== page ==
Fiona Bongartz moved to New Zealand from Germany when she was 13. She feels very connected to Germany and the family she has there, but New Zealand is her home as well as she has grown up here. Bongartz has always loved the organisation and problem-solving along with designing and making. Therefore, she studied a double degree in marketing and fashion design at AUT which has allowed her to develop her creative and business skills simultaneously.
Growing up, Bongartz’s grandmother was the one who taught her how to sew. Her grandmother along with her great aunt always had creative projects for her, from sewing to painting, to woodworking and everything in between. Her love for fashion sparked when she received a book filled with blank fashion templates when she was nine.
“I fell in love with drawing and designing clothes which sparked my dream of becoming a fashion designer.”
During her last year at AUT, she learnt a lot about the sustainability front of fashion. Bongartz always had an interest in sustainability but felt unable to contribute to a change. However, through research, she discovered ways designers can play an important part in creating a more sustainable future.
“Designers are the ones that shape and create opportunities for garments to be used for longer, through timeless and practical pieces and by encouraging consumers to interact with and mend garments rather than disposing of them. This idea was a huge inspiration for this project, and I know it will affect my future work.”
For this collection, Bongartz wanted to approach sustainability from a user-perspective.
“Research tells me that if consumers had the skills and knowledge to use a garment extensively, replacement purchases can be delayed and reduced. However, clothing knowledge is passed on less and less due to the disposable nature of today’s fashion.”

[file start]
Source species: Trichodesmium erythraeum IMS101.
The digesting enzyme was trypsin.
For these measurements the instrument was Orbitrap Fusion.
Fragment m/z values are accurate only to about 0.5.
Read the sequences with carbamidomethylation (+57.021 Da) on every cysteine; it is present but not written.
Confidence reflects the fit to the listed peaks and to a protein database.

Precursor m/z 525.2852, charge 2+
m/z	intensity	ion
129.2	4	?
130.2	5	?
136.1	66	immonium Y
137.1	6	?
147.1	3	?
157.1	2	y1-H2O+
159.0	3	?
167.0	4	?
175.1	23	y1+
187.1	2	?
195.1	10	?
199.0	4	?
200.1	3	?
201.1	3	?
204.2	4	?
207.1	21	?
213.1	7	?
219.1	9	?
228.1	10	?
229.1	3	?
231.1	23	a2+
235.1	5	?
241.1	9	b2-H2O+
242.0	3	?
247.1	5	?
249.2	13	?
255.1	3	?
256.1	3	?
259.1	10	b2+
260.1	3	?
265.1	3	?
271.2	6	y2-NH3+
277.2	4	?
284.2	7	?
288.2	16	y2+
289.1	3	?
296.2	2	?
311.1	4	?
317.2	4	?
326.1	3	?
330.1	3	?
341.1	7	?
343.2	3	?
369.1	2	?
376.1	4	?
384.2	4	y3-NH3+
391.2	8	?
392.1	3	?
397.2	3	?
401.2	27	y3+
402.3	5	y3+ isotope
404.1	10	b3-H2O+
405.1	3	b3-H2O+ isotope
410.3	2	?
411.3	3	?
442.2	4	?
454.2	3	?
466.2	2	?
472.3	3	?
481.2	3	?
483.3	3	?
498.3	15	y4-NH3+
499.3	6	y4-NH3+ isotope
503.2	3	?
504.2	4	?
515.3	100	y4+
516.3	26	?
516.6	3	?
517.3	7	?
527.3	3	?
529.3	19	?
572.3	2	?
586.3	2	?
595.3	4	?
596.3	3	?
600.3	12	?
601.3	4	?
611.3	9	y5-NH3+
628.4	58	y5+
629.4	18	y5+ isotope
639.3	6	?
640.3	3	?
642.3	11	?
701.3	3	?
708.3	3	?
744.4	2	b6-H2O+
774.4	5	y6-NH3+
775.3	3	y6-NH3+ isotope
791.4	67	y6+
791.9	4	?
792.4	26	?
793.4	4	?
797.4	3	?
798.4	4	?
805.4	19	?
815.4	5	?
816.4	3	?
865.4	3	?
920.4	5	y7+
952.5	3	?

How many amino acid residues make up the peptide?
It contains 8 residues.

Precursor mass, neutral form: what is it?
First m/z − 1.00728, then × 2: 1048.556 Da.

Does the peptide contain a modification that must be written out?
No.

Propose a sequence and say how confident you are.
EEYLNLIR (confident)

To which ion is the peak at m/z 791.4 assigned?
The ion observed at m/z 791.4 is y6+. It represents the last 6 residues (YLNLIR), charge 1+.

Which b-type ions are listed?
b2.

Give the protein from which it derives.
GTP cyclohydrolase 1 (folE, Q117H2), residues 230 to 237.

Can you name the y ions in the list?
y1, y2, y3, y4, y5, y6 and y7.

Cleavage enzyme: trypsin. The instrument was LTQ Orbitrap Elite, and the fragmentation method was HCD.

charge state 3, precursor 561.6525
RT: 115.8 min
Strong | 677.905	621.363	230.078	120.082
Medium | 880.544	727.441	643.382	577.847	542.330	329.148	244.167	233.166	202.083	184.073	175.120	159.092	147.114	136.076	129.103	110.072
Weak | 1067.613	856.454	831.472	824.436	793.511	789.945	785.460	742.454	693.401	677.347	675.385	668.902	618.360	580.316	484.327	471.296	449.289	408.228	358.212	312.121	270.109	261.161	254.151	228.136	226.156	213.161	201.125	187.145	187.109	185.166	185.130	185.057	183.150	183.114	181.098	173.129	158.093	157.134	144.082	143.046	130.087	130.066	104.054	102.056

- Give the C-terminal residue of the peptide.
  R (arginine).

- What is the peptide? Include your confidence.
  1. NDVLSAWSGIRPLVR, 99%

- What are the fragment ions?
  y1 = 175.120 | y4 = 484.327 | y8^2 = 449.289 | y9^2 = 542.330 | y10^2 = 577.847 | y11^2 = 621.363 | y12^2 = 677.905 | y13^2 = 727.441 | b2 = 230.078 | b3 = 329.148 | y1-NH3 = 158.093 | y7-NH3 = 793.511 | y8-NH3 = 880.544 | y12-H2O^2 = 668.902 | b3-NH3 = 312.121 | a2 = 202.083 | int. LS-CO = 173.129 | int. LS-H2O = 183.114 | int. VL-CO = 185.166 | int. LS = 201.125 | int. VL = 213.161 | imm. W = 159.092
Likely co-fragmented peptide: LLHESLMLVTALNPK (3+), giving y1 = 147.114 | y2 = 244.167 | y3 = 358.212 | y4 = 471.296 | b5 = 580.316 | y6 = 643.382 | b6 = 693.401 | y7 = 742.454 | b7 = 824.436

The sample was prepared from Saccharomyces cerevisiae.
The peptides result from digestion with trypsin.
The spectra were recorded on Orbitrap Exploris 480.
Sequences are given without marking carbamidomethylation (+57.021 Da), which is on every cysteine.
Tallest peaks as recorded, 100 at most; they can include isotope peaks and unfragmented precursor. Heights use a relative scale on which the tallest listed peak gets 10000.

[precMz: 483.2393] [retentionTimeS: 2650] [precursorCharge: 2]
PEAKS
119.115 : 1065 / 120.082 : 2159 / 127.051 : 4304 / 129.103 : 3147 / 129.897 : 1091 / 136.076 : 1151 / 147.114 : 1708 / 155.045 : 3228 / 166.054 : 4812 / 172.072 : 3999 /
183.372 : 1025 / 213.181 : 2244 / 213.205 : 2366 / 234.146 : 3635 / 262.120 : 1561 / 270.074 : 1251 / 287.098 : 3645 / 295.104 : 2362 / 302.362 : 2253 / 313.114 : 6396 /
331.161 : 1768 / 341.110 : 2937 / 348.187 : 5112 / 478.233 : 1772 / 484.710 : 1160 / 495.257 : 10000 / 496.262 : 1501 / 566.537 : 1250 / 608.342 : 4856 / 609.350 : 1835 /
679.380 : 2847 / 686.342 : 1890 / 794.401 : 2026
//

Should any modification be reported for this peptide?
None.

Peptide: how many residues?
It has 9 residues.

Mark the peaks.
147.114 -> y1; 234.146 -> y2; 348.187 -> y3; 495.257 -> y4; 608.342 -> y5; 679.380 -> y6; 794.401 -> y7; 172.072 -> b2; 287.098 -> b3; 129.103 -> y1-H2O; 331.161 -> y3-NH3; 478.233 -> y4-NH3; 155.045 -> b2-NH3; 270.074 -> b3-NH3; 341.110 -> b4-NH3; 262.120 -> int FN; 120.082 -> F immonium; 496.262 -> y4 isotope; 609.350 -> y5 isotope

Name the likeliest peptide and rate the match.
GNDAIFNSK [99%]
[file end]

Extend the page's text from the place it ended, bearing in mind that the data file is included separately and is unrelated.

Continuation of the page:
In response to her research, Bongartz developed a range that utilises a few easily accessible tools and techniques. However, in return, it does require time and patience, which conveniently builds a bond between the person and the garment, a direct contrast to the fast-fashion conversation.
Bongartz was inspired by her own experience of learning to make and mend garments with her grandmother growing up. She drew on themes of heritage, referencing traditional designs such as Aran and Fair Isle jumpers, but through felting rather than knitting.
“The colours and shapes within the embroidery were inspired by my grandmother’s drawings and paintings which are quite playful and organic.”
Bethany Williams is a huge inspiration to Bongartz, with her playful unisex designs and sustainable and ethical values.
“I love her use of colour and recycled materials as well as involvement in her community.”
During her second year of studies, Bongartz interned at Stolen Girlfriends Club, which then led to a part-time position as a stockroom assistant.
“This was my first time seeing how a fashion brand operates from the inside, and I learnt about all the different people that make it possible and the work that goes into it.”
Within the next year, Bongartz hopes to launch a website to sell some of her designs as well as it being a place to share the processes and making techniques Bongartz uses.
“My work is not so much about producing or buying sustainable clothing, but rather about reducing production and consumption and finding ways to use and love the clothes we already have.”